The Case of Mr. Justin Carter.

The initial shock and outrage among gamers has ebbed slightly, so it’s a good time to look at this issue a little bit. I’ll start with one observation: the facts claimed by the news media I’ve seen are really weird. Everyone tells the story a little bit differently, but as best as I can piece it together, Carter got into an argument in a League of Legends game, then kept raging on Facebook afterward. I’ve raged a little bit in League games in my day (I take it for granted that if you’ve played the game through to level 30, you’ve raged in a game at some point). But to extend the in-game argument to Facebook suggests two abnormalities: 1) next-level rage, and 2) that you were Facebook friends with the person at whom you were raging.

I’ll set that puzzle of the facts aside because I want to look at this as an example of a generation-gap manifest in law.

People rage and troll in online games. I would be surprised to find more than maybe 10 of the roughly 3,200 US Federal Judges really understood online gaming culture, much less participated in it. That’s not an unfair claim: being a judge requires looking at a lot of matters in which you don’t have personal experience. The claims that can be (and are) made under the law are far too broad for any human to have serious experience in every potential area of law or subculture that it might affect. Never the less, many areas of law involve tests that ask about the “custom and practice” of the relevant discipline. Contract law, and sales in particular, will often ask whether the conduct and contracting between parties is normal for that industry. Patent law often asks experts in a field whether a patent claim is nonobvious or novel. The point here is that there is legal precedent for fitting a legal claim into a specific context.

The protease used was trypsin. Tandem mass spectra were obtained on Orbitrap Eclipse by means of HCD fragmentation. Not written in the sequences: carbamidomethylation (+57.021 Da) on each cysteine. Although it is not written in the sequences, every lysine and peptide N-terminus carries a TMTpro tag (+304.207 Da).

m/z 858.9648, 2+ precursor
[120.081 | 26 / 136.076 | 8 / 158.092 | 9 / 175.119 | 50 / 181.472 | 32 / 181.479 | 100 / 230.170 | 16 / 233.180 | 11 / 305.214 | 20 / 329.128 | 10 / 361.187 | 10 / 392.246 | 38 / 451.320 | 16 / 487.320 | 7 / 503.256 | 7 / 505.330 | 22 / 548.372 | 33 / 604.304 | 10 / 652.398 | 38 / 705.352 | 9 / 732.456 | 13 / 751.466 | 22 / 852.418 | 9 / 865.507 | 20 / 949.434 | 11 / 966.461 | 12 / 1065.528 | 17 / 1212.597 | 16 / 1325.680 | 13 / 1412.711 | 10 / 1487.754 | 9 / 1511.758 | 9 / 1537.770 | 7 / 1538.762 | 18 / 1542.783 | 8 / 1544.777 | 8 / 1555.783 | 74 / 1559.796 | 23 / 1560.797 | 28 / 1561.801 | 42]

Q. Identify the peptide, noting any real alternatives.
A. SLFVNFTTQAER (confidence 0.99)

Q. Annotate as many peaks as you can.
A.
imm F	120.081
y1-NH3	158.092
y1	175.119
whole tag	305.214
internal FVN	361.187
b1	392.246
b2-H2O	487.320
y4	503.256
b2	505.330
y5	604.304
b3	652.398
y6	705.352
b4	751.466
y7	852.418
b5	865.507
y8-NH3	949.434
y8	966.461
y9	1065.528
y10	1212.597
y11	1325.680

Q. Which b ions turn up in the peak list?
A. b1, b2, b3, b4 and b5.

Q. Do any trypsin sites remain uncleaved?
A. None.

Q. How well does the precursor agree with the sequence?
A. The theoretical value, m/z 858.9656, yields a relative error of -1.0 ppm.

The second point is that there is a long tradition of internet culture that has embraced behavior that would be downright tortious outside of cyberspace. Penny Arcade touches on this in the second panel of this strip, which one author said was “only slightly exaggerated.” I am told to kill myself almost every week that I play Ranked Games in League of Legends. I have been wished a variety of cancers and terrible illnesses, have been threatened with some very creative forms of rape, and have been targeted with some threats that defy the laws of physics are they are currently understood. The culture of this particular game might be summed up well by the YouTube entertainer “Dunkey,” whose commentary in verse on Justin Carter’s case was this: “Dude going to jail for what he said/ Man, FBI must want me dead.”

Notwithstanding the online culture of trolling and raging and the legal precedent for considering the custom and practice to place a claim into its context, there are also legal precedents for taking threats legally seriously. Most news about this story has pointed to the fact that the comments of concern were specifically about shooting up a kindergarten classroom, and these comments were made some two months after the most horrific elementary school shooting in US history (arguably barring the Bath School Disaster, which employed explosives and was not so widely covered by broadcast news but was still a terrible tragedy).

My interpretation of this case is a clash of culture and law. This is an interesting clash because of the way that (in the US) culture and law shape one another over time, and it is usually the law that responds to the changes in culture. The added twist is that culture itself is clashing against the law from two sides: an internet culture of obscene threats and intense trolling and a newsmedia culture fueled by increasing violence and terrorism. However the law ultimately responds to the kind of online “conversation” (I can’t seriously call it that, of course) that is common in gaming, a full and responsible response will have to balance the non-seriousness of “things irritated 17 and 19 year olds are prone to say in their own bedrooms” with the very serious “reality that people are slaughtering people wholesale in offices, schools, churches, movie theaters, and shopping malls every day.”

The full implications of everything about this clash of 2 cultures and law should be deeply disturbing to us. One interesting result of this case has been California’s new “Undo Button” law for minors to remove their uploads from the internet. Text is here.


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